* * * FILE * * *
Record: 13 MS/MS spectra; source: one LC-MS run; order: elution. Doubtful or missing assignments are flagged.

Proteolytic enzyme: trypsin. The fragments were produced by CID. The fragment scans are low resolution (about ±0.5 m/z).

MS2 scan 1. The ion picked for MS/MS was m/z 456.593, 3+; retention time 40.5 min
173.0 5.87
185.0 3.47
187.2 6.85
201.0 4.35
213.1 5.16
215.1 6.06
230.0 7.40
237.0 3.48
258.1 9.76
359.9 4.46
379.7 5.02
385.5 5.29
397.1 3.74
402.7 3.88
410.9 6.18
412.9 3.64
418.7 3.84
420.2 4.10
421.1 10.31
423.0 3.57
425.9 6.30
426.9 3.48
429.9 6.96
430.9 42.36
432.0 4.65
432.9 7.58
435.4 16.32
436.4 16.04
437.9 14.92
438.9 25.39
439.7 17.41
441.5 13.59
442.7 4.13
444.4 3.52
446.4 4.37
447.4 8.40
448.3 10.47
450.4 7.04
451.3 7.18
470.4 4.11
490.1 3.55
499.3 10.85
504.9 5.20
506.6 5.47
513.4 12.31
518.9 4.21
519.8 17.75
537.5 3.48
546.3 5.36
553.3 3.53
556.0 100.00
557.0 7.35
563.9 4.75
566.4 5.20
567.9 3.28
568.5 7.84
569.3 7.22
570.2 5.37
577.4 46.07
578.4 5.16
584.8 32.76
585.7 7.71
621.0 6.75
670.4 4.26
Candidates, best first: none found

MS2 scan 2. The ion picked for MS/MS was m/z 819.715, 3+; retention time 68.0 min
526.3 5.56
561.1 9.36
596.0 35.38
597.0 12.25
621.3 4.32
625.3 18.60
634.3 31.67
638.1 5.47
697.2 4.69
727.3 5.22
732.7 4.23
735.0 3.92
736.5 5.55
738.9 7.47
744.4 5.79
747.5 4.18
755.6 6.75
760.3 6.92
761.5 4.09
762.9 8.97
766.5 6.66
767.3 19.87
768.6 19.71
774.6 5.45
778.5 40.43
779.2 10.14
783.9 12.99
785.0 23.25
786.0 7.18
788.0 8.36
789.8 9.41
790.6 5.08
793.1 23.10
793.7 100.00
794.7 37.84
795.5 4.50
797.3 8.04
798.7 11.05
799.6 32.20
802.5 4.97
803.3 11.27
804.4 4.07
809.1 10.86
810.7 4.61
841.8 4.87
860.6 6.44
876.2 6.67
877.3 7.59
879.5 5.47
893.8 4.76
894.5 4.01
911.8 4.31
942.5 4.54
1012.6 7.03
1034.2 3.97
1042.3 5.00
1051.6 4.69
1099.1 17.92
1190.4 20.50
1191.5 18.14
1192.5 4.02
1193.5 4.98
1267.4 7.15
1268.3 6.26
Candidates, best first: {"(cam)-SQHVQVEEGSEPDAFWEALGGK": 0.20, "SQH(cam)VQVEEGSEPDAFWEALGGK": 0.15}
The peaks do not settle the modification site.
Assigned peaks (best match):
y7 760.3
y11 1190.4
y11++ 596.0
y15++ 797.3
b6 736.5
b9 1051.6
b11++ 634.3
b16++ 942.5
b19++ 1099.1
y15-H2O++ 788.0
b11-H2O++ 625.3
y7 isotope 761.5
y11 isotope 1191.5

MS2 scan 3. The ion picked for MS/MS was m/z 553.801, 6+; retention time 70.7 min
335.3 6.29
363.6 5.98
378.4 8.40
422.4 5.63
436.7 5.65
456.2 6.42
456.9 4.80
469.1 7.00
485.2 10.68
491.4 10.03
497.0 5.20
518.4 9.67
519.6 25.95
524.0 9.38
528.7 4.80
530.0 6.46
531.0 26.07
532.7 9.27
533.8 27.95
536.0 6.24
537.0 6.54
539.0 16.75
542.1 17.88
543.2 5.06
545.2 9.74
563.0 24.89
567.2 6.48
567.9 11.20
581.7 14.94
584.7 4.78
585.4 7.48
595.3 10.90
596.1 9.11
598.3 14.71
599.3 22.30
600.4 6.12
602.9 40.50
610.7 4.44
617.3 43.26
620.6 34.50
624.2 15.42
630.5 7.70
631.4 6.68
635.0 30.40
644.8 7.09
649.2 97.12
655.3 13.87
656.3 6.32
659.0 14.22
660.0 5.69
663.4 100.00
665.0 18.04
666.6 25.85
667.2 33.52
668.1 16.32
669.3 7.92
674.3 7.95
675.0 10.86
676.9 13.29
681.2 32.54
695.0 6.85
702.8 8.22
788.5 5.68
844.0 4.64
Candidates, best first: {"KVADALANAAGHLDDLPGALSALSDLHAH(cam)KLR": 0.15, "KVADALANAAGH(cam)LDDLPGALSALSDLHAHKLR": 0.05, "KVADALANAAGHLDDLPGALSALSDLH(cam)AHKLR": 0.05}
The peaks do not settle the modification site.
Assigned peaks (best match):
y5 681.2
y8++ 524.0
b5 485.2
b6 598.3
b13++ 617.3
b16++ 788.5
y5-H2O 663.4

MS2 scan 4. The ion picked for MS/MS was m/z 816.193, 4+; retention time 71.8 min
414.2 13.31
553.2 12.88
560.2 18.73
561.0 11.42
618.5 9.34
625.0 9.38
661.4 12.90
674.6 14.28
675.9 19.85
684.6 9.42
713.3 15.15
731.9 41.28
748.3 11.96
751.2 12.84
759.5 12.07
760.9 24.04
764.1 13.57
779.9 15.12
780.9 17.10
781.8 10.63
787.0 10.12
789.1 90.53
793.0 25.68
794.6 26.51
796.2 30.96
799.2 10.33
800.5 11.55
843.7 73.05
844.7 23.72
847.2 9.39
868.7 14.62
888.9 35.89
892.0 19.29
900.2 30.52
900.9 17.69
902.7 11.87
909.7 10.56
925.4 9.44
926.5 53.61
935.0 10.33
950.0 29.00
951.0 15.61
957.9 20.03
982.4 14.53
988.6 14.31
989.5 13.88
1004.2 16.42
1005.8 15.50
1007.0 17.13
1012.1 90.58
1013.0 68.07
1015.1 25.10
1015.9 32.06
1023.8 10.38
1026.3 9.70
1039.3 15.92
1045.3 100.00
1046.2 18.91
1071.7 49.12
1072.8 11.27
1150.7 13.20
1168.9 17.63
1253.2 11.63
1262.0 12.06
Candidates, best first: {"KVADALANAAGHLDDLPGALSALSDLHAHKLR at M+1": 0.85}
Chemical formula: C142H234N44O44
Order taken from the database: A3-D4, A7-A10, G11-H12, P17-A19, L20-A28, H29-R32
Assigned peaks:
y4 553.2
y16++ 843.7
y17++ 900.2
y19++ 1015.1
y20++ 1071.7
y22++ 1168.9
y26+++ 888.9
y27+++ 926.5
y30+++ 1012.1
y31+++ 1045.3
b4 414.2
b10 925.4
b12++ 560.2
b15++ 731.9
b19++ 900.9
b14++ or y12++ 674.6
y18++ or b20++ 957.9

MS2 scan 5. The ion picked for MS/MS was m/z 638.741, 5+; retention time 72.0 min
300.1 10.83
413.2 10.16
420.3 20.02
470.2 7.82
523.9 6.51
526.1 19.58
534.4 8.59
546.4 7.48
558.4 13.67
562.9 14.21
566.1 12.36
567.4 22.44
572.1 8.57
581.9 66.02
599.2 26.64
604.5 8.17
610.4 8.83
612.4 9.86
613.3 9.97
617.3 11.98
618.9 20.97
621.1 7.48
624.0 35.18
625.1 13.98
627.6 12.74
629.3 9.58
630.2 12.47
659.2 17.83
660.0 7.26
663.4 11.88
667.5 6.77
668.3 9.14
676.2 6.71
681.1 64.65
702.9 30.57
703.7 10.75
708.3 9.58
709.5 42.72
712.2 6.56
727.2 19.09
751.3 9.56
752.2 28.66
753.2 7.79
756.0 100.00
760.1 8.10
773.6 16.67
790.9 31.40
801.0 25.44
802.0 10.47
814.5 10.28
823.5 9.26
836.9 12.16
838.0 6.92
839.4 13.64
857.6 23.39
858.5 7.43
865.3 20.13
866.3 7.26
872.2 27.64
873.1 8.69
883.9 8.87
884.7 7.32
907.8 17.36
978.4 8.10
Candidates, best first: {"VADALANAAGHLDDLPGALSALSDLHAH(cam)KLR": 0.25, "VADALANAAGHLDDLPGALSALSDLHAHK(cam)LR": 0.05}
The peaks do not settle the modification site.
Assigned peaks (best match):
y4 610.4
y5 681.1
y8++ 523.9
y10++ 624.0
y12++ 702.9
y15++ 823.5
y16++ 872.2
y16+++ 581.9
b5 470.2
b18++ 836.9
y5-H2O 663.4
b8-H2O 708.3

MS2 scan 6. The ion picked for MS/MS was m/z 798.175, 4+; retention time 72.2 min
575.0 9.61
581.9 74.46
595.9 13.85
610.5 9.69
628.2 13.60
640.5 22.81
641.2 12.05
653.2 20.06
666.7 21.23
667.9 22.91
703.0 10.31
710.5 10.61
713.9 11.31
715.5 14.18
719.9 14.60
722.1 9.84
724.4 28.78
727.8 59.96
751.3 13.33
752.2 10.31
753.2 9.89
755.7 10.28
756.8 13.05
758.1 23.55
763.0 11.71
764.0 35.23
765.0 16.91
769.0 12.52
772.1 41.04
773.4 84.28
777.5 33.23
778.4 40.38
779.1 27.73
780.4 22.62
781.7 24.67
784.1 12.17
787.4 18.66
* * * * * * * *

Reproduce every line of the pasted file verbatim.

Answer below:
Record: 13 MS/MS spectra; source: one LC-MS run; order: elution. Doubtful or missing assignments are flagged.

Proteolytic enzyme: trypsin. The fragments were produced by CID. The fragment scans are low resolution (about ±0.5 m/z).

MS2 scan 1. The ion picked for MS/MS was m/z 456.593, 3+; retention time 40.5 min
173.0 5.87
185.0 3.47
187.2 6.85
201.0 4.35
213.1 5.16
215.1 6.06
230.0 7.40
237.0 3.48
258.1 9.76
359.9 4.46
379.7 5.02
385.5 5.29
397.1 3.74
402.7 3.88
410.9 6.18
412.9 3.64
418.7 3.84
420.2 4.10
421.1 10.31
423.0 3.57
425.9 6.30
426.9 3.48
429.9 6.96
430.9 42.36
432.0 4.65
432.9 7.58
435.4 16.32
436.4 16.04
437.9 14.92
438.9 25.39
439.7 17.41
441.5 13.59
442.7 4.13
444.4 3.52
446.4 4.37
447.4 8.40
448.3 10.47
450.4 7.04
451.3 7.18
470.4 4.11
490.1 3.55
499.3 10.85
504.9 5.20
506.6 5.47
513.4 12.31
518.9 4.21
519.8 17.75
537.5 3.48
546.3 5.36
553.3 3.53
556.0 100.00
557.0 7.35
563.9 4.75
566.4 5.20
567.9 3.28
568.5 7.84
569.3 7.22
570.2 5.37
577.4 46.07
578.4 5.16
584.8 32.76
585.7 7.71
621.0 6.75
670.4 4.26
Candidates, best first: none found

MS2 scan 2. The ion picked for MS/MS was m/z 819.715, 3+; retention time 68.0 min
526.3 5.56
561.1 9.36
596.0 35.38
597.0 12.25
621.3 4.32
625.3 18.60
634.3 31.67
638.1 5.47
697.2 4.69
727.3 5.22
732.7 4.23
735.0 3.92
736.5 5.55
738.9 7.47
744.4 5.79
747.5 4.18
755.6 6.75
760.3 6.92
761.5 4.09
762.9 8.97
766.5 6.66
767.3 19.87
768.6 19.71
774.6 5.45
778.5 40.43
779.2 10.14
783.9 12.99
785.0 23.25
786.0 7.18
788.0 8.36
789.8 9.41
790.6 5.08
793.1 23.10
793.7 100.00
794.7 37.84
795.5 4.50
797.3 8.04
798.7 11.05
799.6 32.20
802.5 4.97
803.3 11.27
804.4 4.07
809.1 10.86
810.7 4.61
841.8 4.87
860.6 6.44
876.2 6.67
877.3 7.59
879.5 5.47
893.8 4.76
894.5 4.01
911.8 4.31
942.5 4.54
1012.6 7.03
1034.2 3.97
1042.3 5.00
1051.6 4.69
1099.1 17.92
1190.4 20.50
1191.5 18.14
1192.5 4.02
1193.5 4.98
1267.4 7.15
1268.3 6.26
Candidates, best first: {"(cam)-SQHVQVEEGSEPDAFWEALGGK": 0.20, "SQH(cam)VQVEEGSEPDAFWEALGGK": 0.15}
The peaks do not settle the modification site.
Assigned peaks (best match):
y7 760.3
y11 1190.4
y11++ 596.0
y15++ 797.3
b6 736.5
b9 1051.6
b11++ 634.3
b16++ 942.5
b19++ 1099.1
y15-H2O++ 788.0
b11-H2O++ 625.3
y7 isotope 761.5
y11 isotope 1191.5

MS2 scan 3. The ion picked for MS/MS was m/z 553.801, 6+; retention time 70.7 min
335.3 6.29
363.6 5.98
378.4 8.40
422.4 5.63
436.7 5.65
456.2 6.42
456.9 4.80
469.1 7.00
485.2 10.68
491.4 10.03
497.0 5.20
518.4 9.67
519.6 25.95
524.0 9.38
528.7 4.80
530.0 6.46
531.0 26.07
532.7 9.27
533.8 27.95
536.0 6.24
537.0 6.54
539.0 16.75
542.1 17.88
543.2 5.06
545.2 9.74
563.0 24.89
567.2 6.48
567.9 11.20
581.7 14.94
584.7 4.78
585.4 7.48
595.3 10.90
596.1 9.11
598.3 14.71
599.3 22.30
600.4 6.12
602.9 40.50
610.7 4.44
617.3 43.26
620.6 34.50
624.2 15.42
630.5 7.70
631.4 6.68
635.0 30.40
644.8 7.09
649.2 97.12
655.3 13.87
656.3 6.32
659.0 14.22
660.0 5.69
663.4 100.00
665.0 18.04
666.6 25.85
667.2 33.52
668.1 16.32
669.3 7.92
674.3 7.95
675.0 10.86
676.9 13.29
681.2 32.54
695.0 6.85
702.8 8.22
788.5 5.68
844.0 4.64
Candidates, best first: {"KVADALANAAGHLDDLPGALSALSDLHAH(cam)KLR": 0.15, "KVADALANAAGH(cam)LDDLPGALSALSDLHAHKLR": 0.05, "KVADALANAAGHLDDLPGALSALSDLH(cam)AHKLR": 0.05}
The peaks do not settle the modification site.
Assigned peaks (best match):
y5 681.2
y8++ 524.0
b5 485.2
b6 598.3
b13++ 617.3
b16++ 788.5
y5-H2O 663.4

MS2 scan 4. The ion picked for MS/MS was m/z 816.193, 4+; retention time 71.8 min
414.2 13.31
553.2 12.88
560.2 18.73
561.0 11.42
618.5 9.34
625.0 9.38
661.4 12.90
674.6 14.28
675.9 19.85
684.6 9.42
713.3 15.15
731.9 41.28
748.3 11.96
751.2 12.84
759.5 12.07
760.9 24.04
764.1 13.57
779.9 15.12
780.9 17.10
781.8 10.63
787.0 10.12
789.1 90.53
793.0 25.68
794.6 26.51
796.2 30.96
799.2 10.33
800.5 11.55
843.7 73.05
844.7 23.72
847.2 9.39
868.7 14.62
888.9 35.89
892.0 19.29
900.2 30.52
900.9 17.69
902.7 11.87
909.7 10.56
925.4 9.44
926.5 53.61
935.0 10.33
950.0 29.00
951.0 15.61
957.9 20.03
982.4 14.53
988.6 14.31
989.5 13.88
1004.2 16.42
1005.8 15.50
1007.0 17.13
1012.1 90.58
1013.0 68.07
1015.1 25.10
1015.9 32.06
1023.8 10.38
1026.3 9.70
1039.3 15.92
1045.3 100.00
1046.2 18.91
1071.7 49.12
1072.8 11.27
1150.7 13.20
1168.9 17.63
1253.2 11.63
1262.0 12.06
Candidates, best first: {"KVADALANAAGHLDDLPGALSALSDLHAHKLR at M+1": 0.85}
Chemical formula: C142H234N44O44
Order taken from the database: A3-D4, A7-A10, G11-H12, P17-A19, L20-A28, H29-R32
Assigned peaks:
y4 553.2
y16++ 843.7
y17++ 900.2
y19++ 1015.1
y20++ 1071.7
y22++ 1168.9
y26+++ 888.9
y27+++ 926.5
y30+++ 1012.1
y31+++ 1045.3
b4 414.2
b10 925.4
b12++ 560.2
b15++ 731.9
b19++ 900.9
b14++ or y12++ 674.6
y18++ or b20++ 957.9

MS2 scan 5. The ion picked for MS/MS was m/z 638.741, 5+; retention time 72.0 min
300.1 10.83
413.2 10.16
420.3 20.02
470.2 7.82
523.9 6.51
526.1 19.58
534.4 8.59
546.4 7.48
558.4 13.67
562.9 14.21
566.1 12.36
567.4 22.44
572.1 8.57
581.9 66.02
599.2 26.64
604.5 8.17
610.4 8.83
612.4 9.86
613.3 9.97
617.3 11.98
618.9 20.97
621.1 7.48
624.0 35.18
625.1 13.98
627.6 12.74
629.3 9.58
630.2 12.47
659.2 17.83
660.0 7.26
663.4 11.88
667.5 6.77
668.3 9.14
676.2 6.71
681.1 64.65
702.9 30.57
703.7 10.75
708.3 9.58
709.5 42.72
712.2 6.56
727.2 19.09
751.3 9.56
752.2 28.66
753.2 7.79
756.0 100.00
760.1 8.10
773.6 16.67
790.9 31.40
801.0 25.44
802.0 10.47
814.5 10.28
823.5 9.26
836.9 12.16
838.0 6.92
839.4 13.64
857.6 23.39
858.5 7.43
865.3 20.13
866.3 7.26
872.2 27.64
873.1 8.69
883.9 8.87
884.7 7.32
907.8 17.36
978.4 8.10
Candidates, best first: {"VADALANAAGHLDDLPGALSALSDLHAH(cam)KLR": 0.25, "VADALANAAGHLDDLPGALSALSDLHAHK(cam)LR": 0.05}
The peaks do not settle the modification site.
Assigned peaks (best match):
y4 610.4
y5 681.1
y8++ 523.9
y10++ 624.0
y12++ 702.9
y15++ 823.5
y16++ 872.2
y16+++ 581.9
b5 470.2
b18++ 836.9
y5-H2O 663.4
b8-H2O 708.3

MS2 scan 6. The ion picked for MS/MS was m/z 798.175, 4+; retention time 72.2 min
575.0 9.61
581.9 74.46
595.9 13.85
610.5 9.69
628.2 13.60
640.5 22.81
641.2 12.05
653.2 20.06
666.7 21.23
667.9 22.91
703.0 10.31
710.5 10.61
713.9 11.31
715.5 14.18
719.9 14.60
722.1 9.84
724.4 28.78
727.8 59.96
751.3 13.33
752.2 10.31
753.2 9.89
755.7 10.28
756.8 13.05
758.1 23.55
763.0 11.71
764.0 35.23
765.0 16.91
769.0 12.52
772.1 41.04
773.4 84.28
777.5 33.23
778.4 40.38
779.1 27.73
780.4 22.62
781.7 24.67
784.1 12.17
787.4 18.66